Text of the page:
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Body size and composition and site-specific cancers in UK Biobank: a Mendelian randomisation study

By Mathew Vithayathil, Paul Carter, Siddhartha Kar, Amy M Mason, Stephen Burgess, Susanna C Larsson

Posted 28 Feb 2020
bioRxiv DOI: 10.1101/2020.02.28.970459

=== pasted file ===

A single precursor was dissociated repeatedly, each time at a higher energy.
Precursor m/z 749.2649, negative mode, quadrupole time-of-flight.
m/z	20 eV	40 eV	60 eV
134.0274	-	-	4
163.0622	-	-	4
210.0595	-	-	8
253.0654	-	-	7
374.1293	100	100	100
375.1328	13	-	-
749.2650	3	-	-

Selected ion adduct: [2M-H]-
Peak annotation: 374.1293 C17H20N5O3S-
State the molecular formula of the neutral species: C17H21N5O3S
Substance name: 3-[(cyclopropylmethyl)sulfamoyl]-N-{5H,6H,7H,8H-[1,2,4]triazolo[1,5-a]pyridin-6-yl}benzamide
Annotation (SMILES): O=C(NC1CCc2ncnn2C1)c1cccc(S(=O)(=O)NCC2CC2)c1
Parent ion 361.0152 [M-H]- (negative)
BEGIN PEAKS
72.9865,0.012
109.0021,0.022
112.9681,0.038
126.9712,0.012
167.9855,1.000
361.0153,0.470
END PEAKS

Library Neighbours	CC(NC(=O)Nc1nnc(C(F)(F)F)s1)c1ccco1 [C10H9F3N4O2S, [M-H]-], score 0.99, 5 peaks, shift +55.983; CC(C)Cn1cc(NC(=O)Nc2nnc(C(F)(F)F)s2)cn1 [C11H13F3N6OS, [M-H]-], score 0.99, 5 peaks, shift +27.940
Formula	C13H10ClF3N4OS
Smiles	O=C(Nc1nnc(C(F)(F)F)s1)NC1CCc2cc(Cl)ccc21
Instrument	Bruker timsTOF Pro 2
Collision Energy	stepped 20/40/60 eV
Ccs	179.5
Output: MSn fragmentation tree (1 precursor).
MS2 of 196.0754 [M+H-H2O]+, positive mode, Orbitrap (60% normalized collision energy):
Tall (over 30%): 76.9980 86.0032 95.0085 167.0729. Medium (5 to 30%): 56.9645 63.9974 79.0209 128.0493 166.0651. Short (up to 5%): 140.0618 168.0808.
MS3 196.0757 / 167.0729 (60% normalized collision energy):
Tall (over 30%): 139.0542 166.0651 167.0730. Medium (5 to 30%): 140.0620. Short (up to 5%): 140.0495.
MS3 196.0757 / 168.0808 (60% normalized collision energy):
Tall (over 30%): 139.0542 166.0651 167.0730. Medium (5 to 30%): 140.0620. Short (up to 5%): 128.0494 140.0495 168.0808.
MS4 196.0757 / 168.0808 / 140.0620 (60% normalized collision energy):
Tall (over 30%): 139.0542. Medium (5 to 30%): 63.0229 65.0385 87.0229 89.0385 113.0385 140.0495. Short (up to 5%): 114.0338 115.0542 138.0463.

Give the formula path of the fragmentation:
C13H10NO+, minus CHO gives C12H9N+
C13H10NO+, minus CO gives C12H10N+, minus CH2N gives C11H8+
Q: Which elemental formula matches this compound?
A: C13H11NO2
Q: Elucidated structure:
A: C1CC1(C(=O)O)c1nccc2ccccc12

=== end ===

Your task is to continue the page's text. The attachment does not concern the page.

Objectives: To investigate the casual role of body mass index, body fat composition and height in cancer. Design: Two stage mendelian randomisation study. Setting: Previous genome wide association studies and the UK Biobank. Participants: Genetic instrumental variables for body mass index (BMI), fat mass index (FMI), fat free mass index (FFMI) and height from previous genome wide association studies and UK Biobank .Cancer outcomes from 367 586 participants of European descent from the UK Biobank. Main outcome measures: Overall cancer risk and 22 site-specific cancers risk for genetic instrumental variables for BMI, FMI, FFMI and height. Results: Genetically predicted BMI (per 1 kg/m2) was not associated with overall cancer risk (OR 0.99; 95% confidence interval (CI) 0-98-1.00, p=0.105). Elevated BMI was associated with increased risk of stomach cancer (OR 1.15, 95% (CI) 1.05-1.26; p=0.003) and melanoma (OR 0.96, 95% CI 0.92-1.00; p=0.044). For sex-specific cancers, BMI was positively associated with uterine cancer (OR 1.08, 95% CI 1.01-1.14; p=0.015) but inversely associated with breast (OR 0.95, 95% CI 0.92-0.98; p=0.001), prostate (OR 0.95, 95% CI 0.92-0.99; p=0.007) and testicular cancer (OR 0.89, 95% CI 0.81-0.98; p=0.017). Elevated FMI (per 1 kg/m2) was associated with gastrointestinal cancer (stomach cancer OR 4.23, 95% CI 1.18-15.13, p=0.027; colorectal cancer OR 1.94, 95% CI 1.23-3.07; p=0.004). Increased height (per 1 standard deviation, approximately 6.5cm) was associated with increased risk of overall cancer (OR 1.06; 95% 1.04-1.09; p = 2.97x10-8) and most site-specific cancers with the strongest estimates for kidney, non-Hodgkin lymphoma, colorectal, lung, melanoma and breast cancer. Conclusions: There is little evidence for BMI as a casual risk factor for cancer. BMI may have a causal role for sex-specific cancers, although with inconsistent directions of effect, and FMI for gastrointestinal malignancies. Elevated height is a risk factor for overall cancer and multiple site cancers.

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